So, what, exactly, does it mean to be comfortable in one's own skin? It doesn't mean you have all of the answers. It means you are okay with knowing what you do, and not knowing what you don't. It doesn't mean that you have reached the pinnacle of growth. It means you are comfortable in the position you are in in life, and are open to the changes to come. And it doesn't mean that you are necessarily happy with the way you look in the mirror. It means you are respectful of the image you see, but are not afraid to give it the T.L.C. that it deserves.

My youngest niece is 15 years old. I personally can't believe it. She is in her freshman year of high school, whereas I keep thinking she is just going into first grade. But that is my own hang up; her being my youngest niece. In reality, she is an incredible young lady. One of the coolest things about her is that she is her own person. She doesn't follow a crowd, nor does she see the crowd and "rebel" against it. She is, at 15, comfortable in her own skin. Do you have any idea how rare that is?

If you have been a reader of this blog for a while, you may be asking how I can say I'm comfortable in my own skin, after making the decision to go on this sabbatical from "intellectual Christianity" (see: "Oh to be Ignorant", "Hey, Babe: Take a Walk on the Quiet Side", and "Where Do We Go From Here?"). Please understand, it takes BEING comfortable in one's own skin to make a decision such as this. This was not the action of someone who was looking for something to make himself a "whole" person. A person who is "co-dependent" on something - even church - could not make such a decision. That type of person would simply be running away from things - or running towards something else. You know, looking for something to make them "whole".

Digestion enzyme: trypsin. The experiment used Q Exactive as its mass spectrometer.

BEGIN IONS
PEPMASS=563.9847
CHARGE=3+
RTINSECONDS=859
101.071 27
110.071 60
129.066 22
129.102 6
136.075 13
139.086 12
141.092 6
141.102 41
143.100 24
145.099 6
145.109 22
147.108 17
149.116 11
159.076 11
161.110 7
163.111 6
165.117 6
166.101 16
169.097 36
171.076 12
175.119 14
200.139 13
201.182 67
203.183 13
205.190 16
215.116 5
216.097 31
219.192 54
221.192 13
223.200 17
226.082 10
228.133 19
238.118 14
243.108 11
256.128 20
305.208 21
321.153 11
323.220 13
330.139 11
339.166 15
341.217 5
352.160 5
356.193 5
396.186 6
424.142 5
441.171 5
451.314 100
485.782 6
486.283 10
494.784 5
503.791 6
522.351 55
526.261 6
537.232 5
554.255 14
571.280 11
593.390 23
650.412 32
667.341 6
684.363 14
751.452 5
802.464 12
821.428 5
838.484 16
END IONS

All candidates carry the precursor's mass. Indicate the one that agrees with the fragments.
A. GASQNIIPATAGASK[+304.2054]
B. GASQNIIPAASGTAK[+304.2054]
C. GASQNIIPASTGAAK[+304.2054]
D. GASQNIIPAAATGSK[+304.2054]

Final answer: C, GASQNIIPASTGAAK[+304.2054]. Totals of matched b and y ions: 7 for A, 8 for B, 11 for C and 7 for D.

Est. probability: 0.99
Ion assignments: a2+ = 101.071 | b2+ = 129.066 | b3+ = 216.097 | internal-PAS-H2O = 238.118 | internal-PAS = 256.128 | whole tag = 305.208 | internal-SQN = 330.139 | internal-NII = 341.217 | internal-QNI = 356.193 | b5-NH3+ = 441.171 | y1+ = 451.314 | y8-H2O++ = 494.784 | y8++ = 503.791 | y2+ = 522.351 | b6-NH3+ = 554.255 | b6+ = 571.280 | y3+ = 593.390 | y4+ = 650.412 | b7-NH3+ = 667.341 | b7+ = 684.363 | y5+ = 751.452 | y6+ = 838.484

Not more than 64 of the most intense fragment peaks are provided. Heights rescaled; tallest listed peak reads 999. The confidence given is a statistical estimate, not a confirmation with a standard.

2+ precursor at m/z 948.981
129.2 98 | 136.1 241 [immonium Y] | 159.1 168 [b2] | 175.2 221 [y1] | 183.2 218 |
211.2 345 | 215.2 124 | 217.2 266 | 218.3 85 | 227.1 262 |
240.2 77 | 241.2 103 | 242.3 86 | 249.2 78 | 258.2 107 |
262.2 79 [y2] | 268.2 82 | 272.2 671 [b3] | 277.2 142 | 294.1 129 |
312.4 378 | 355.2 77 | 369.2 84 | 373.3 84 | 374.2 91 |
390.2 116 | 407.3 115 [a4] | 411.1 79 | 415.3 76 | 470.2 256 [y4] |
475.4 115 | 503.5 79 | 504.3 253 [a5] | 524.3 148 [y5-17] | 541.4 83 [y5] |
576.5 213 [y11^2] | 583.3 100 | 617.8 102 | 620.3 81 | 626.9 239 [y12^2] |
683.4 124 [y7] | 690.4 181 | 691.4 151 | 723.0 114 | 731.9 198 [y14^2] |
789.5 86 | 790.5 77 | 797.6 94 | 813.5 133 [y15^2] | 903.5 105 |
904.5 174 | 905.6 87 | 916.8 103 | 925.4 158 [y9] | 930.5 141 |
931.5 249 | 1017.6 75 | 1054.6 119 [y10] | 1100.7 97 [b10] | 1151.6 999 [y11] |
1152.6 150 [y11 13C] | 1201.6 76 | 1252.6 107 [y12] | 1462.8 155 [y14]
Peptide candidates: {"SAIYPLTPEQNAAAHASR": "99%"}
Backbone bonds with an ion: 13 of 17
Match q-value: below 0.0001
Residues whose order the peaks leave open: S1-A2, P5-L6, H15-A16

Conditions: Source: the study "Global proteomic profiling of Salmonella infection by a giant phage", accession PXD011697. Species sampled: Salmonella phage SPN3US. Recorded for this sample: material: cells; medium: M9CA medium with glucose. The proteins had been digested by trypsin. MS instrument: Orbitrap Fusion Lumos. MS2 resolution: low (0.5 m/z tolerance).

Life brings many opportunities and challenges. With those opportunities and challenges come decisions that can turn out to be wise or foolish. The secret is, that no matter the outcomes, you have to be okay with who you are.

Learn to be comfortable in your own skin: it's the only "power suit" one ever needs to wear.

© Emittravel 2014

Sunday, November 9, 2014

Developers! Developers! Developers!

Some of you who follow tech news will undoubtedly recognize the title of this blog article as a quote from former Microsoft CEO, Steve Ballmer. I feel a kinship to Mr. Ballmer: we both like to rant. He, from the stage of Microsoft events - and possibly the sidelines of Los Angeles Clippers' games, and me, from the digital pages of this blog.

Rest assured, even though this particular article will deal with technology and developers, I have great affection for those who spend their days huddled in front of computer monitors writing line after line of code. My day job is that of Executive Assistant to the Chief Technology Officer, and administrative assistant to a staff of over 150 I.T. and business analytics folks. I also spend much leisure time listening to podcasts from the likes of individuals as Tom Merritt (@acedtect), Paul Thurrott (@thurrott), Mary Jo Foley (@maryjofoley), Patrick Beja (@NotPatrick), Jonathon Strickland (@JonStrickland), and a "digital Jesuit" named Robert Ballecer, SJ (@padresj). Sometimes, though, I think that what comes out of the keyboards of some developers leave the customer's best interests out of the mix.

This past summer, my wife and I had the pleasure of meeting a number of great folks at an event in Salt Lake City, Utah called "Nerdtacular". Along with some fantastic artists, musicians, and simply "geeky" podcasters, we got to meet people like Josh Freeman (@jdfreeman11) from San Antonio, Texas. His Twitter bio states: "Software Engineer. @thefullformat host. Netflix C-list horror connoisseur." He also tweets statements like "Design better software today than you did yesterday. Continue doing so until the day you stop writing software." and "If sleeping is the human version of rebooting, is dying the result of an uncaught exception?".  Josh is the inspiration for this article.

"Dear Developers. The removal of a feature is NEVER considered an upgrade. Signed, Your Customers." - me.

The above is one of my major gripes regarding technology. Here's an example why: